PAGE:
Chicago Lightning is a romantic suspense novel that begins with the St. Valentine’s Day Massacre in Chicago on February 14, 1929 and ends around midnight two days later in Five Points, New York City.
The Day 8 topic of my 21 Days of Chicago Lightning is a snippet, and a deeper look, from the book that takes place in Ceara’s parent’s kitchen.
Ceara closed the kitchen curtains, took off her coat and hat, then followed the aroma of potato soup to the pot on the stove. Lifting the lid, she breathed in the simmering, creamy steam to which her empty stomach grumbled a reminder of how hungry she was. Another familiar aroma of fresh-from-the-oven yeast rolls prompted her to peek under the tea towel draped over a brown stoneware bowl. It was so good to be home.
Talk around the table turned to the happenings since her one visit home, and she pushed her worries aside as she soaked up every word, every gesture, every bit of laughter. It was as if she’d never left home at all.
Although Ceara marries a Chicago gangster, which elevates her social standing from poor working class to upper class/elite, her heart remains in her childhood neighborhood in Five Points (Lower Manhattan) New York City. While I didn’t describe the kitchen in her upper class house in Chicago, we can assume it had every modern convenience, and then some.
I envisioned her parent’s kitchen resembling this 1920s working class kitchen displayed in this McFarland Historical Society museum exhibit. Read about this exhibit HERE.
You see the ice box, cooking stove, small kitchen table, and the free-standing Hoosier cabinet. While you don’t see a sink in this exhibit, it’s there somewhere. Homes had running water to the kitchen and bathroom. Others still carried water from the back yard or a pipe/pump situation was constructed to get water to the house. Electricity made its way into urban homes not long before the turn of the century 1900 and most homes had electricity by 1930. Electricity didn’t make it to the rural areas for several more decades.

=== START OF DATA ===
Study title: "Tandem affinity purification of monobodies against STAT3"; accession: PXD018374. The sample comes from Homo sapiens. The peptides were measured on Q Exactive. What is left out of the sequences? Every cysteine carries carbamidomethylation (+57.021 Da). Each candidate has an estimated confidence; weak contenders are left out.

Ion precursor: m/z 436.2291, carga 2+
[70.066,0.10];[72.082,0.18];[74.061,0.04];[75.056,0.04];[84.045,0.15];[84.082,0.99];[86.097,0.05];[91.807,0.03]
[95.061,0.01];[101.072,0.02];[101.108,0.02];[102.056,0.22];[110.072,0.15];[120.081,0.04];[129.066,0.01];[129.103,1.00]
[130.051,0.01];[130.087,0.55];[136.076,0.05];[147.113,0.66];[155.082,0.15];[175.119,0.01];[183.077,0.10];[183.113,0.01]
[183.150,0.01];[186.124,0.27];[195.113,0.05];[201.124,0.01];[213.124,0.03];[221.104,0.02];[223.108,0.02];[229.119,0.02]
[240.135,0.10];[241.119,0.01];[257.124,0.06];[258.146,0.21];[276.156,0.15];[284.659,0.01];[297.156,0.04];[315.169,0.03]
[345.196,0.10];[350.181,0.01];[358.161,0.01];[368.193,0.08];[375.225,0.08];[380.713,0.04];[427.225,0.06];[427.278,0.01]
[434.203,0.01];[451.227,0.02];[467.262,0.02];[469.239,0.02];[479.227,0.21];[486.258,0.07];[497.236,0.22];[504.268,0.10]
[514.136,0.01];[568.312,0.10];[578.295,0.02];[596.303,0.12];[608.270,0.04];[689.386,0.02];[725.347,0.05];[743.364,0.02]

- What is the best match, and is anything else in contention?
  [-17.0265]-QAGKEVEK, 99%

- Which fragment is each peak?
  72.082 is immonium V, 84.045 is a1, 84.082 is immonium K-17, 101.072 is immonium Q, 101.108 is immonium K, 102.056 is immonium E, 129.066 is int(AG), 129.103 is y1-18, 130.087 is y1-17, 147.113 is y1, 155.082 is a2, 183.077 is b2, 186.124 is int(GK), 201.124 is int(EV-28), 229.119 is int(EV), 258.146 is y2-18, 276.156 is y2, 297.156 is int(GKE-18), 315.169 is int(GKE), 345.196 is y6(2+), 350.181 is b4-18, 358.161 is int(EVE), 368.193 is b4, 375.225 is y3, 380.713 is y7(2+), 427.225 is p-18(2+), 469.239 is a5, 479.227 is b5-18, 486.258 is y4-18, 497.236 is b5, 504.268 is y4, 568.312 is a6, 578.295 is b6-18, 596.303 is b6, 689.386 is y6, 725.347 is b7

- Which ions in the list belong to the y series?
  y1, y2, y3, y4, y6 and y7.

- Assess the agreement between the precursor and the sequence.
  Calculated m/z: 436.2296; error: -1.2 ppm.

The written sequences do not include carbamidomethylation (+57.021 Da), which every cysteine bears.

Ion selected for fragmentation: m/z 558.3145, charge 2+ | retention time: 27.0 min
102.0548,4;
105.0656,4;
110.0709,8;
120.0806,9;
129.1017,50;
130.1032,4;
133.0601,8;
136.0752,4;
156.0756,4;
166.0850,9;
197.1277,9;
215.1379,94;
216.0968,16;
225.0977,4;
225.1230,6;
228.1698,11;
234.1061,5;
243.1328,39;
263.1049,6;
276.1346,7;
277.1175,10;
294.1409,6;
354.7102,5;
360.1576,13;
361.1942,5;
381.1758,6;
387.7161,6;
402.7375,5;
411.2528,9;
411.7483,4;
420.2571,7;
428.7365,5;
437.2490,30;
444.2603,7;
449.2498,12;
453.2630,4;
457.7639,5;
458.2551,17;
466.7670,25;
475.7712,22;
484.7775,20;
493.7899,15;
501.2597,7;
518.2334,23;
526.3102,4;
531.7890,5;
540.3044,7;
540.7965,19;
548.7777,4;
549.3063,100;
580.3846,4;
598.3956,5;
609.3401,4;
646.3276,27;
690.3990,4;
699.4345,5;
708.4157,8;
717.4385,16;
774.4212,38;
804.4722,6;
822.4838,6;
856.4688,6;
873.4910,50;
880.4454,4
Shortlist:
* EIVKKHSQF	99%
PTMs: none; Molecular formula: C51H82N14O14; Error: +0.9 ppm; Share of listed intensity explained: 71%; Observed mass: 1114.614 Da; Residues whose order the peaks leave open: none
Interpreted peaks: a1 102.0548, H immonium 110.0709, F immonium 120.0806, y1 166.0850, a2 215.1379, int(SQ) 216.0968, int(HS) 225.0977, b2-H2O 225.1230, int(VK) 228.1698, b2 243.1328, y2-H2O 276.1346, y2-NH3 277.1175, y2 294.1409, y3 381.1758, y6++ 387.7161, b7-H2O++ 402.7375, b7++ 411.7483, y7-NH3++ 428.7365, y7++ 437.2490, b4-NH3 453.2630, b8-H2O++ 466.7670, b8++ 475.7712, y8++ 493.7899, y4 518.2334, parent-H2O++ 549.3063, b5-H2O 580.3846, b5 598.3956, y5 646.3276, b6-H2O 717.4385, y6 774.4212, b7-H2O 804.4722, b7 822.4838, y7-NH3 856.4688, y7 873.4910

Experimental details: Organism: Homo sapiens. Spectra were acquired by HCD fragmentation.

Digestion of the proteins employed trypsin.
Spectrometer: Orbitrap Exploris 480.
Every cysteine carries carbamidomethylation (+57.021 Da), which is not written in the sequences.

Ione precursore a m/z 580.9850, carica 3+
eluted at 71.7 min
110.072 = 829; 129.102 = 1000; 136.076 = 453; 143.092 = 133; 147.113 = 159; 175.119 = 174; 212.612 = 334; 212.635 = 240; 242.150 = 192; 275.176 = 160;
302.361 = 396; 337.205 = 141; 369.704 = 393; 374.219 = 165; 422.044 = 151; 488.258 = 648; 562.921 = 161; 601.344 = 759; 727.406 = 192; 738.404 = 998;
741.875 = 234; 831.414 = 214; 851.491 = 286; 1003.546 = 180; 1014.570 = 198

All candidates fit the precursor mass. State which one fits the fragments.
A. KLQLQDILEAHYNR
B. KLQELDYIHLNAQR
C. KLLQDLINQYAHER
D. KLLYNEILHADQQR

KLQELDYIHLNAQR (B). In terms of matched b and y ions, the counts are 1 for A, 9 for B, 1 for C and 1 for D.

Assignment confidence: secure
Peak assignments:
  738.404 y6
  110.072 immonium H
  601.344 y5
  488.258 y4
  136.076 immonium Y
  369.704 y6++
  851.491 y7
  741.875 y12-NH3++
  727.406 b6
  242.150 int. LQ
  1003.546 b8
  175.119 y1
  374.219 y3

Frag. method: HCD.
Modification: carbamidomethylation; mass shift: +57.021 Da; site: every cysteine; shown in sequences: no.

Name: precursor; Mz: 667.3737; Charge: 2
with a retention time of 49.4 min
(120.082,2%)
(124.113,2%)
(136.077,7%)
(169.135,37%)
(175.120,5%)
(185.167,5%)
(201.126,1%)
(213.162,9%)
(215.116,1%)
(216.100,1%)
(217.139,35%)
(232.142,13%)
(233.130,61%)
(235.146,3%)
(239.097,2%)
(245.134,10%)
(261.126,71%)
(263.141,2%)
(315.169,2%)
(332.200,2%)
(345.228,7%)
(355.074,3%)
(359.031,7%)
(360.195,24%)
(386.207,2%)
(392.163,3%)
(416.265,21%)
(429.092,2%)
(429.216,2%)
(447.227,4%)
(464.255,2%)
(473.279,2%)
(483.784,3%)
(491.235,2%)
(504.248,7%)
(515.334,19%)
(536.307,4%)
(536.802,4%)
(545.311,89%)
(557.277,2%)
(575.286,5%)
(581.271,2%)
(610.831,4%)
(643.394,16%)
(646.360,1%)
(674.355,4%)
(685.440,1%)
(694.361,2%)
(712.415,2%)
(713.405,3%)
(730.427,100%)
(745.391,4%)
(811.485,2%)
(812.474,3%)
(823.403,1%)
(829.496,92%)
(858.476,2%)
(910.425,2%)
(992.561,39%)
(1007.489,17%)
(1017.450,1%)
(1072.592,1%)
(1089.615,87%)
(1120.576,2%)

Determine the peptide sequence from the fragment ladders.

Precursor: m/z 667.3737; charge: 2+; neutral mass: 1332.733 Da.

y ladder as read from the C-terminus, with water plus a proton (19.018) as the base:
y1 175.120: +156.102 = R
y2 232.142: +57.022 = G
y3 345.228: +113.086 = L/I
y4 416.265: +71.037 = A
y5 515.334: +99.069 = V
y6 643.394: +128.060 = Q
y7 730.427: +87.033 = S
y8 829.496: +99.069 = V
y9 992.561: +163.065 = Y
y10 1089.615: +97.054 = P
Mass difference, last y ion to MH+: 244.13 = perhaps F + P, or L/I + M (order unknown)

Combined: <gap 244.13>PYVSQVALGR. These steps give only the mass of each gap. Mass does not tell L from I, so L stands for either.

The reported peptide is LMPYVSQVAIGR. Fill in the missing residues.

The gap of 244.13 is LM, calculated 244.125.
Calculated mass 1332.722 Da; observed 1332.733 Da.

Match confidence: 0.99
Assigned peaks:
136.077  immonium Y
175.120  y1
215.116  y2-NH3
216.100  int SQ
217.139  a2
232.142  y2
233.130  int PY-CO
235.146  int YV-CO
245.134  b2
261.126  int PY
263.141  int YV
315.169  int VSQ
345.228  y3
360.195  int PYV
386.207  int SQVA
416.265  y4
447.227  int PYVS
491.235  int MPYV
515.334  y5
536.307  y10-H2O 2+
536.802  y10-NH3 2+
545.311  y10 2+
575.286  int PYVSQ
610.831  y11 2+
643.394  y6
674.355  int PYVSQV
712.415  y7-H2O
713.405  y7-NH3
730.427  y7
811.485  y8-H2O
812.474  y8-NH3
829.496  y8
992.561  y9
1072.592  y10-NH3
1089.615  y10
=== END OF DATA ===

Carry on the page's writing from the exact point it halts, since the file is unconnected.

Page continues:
There is a free-standing cabinet on the back wall of the exhibit. This is a Hoosier cabinet, aka Hoosier. These cabinets were popular in the U.S. at turn-of-the-century and into the early 1900s, because built-in kitchen cabinets and countertop work areas weren’t the norm. These free-standing cabinets offered an efficient and attractive combination of storage and workspace. Read a brief history HERE.
The Hoosier cabinet in the exhibit resembles the Hoosier cabinet I inherited from my maternal grandparents who brought the cabinet from Lamoni, Iowa to Ft. Morgan, Colorado c. 1925. The picture of the tag is on the underneath side of the pull-out porcelain table.
I also have this McDougall cabinet, which is a ‘new and improved’ type cabinet from the Hoosier. It has more bells and whistles.
Until next time,
Look for Kaye here:
Day 1 – Jan. 25th – Chicago Lightning – book video
Day 2 – Jan. 26th – Popular Songs of the 1920s
Day 3 – Jan. 27th – Notable Events of the 1920s – 1920 through 1924
Day 4 – Jan. 28th – Notable Events of the 1920s – 1925 through 1929
Day 5 – Jan. 29th – Chapter 1 Micro Excerpt
Day 6 – Jan. 30th – Slang – 1920s era
Day 7 – Jan. 31st – Pre-order
Day 8 – Feb. 1st – Hoosier Cabinet
Day 9 – Feb. 2nd – ‘Roaring 20s’
Day 10 – Feb. 3rd – Chapter 2 – Micro Excerpt #2
Day 11 – Feb. 4th – 4 Roaring Twenties Movies
Day 12 – Feb. 5th – 1928 Phantom 1 Rolls-Royce
Day 13 – Feb. 6th – Speakeasy
Day 14 – Feb. 7th – Chapter 2 – Micro Excerpt #3
Day 15 – Feb. 8th – Pre-FBI – brief history
Day 16 – Feb. 9th – 1920s radio
Day 17 – Feb. 10th – Release Day, Micro Excerpt #4, and bullet resistant clothing
Day 18 – Feb. 11th – “The Hedge”
Day 19 – Feb. 12th – What did it cost? 1925-1929
Day 20 – Feb. 13th – Hello? Who’s calling?
Day 21 – Feb. 14th – 1920s reference books and book video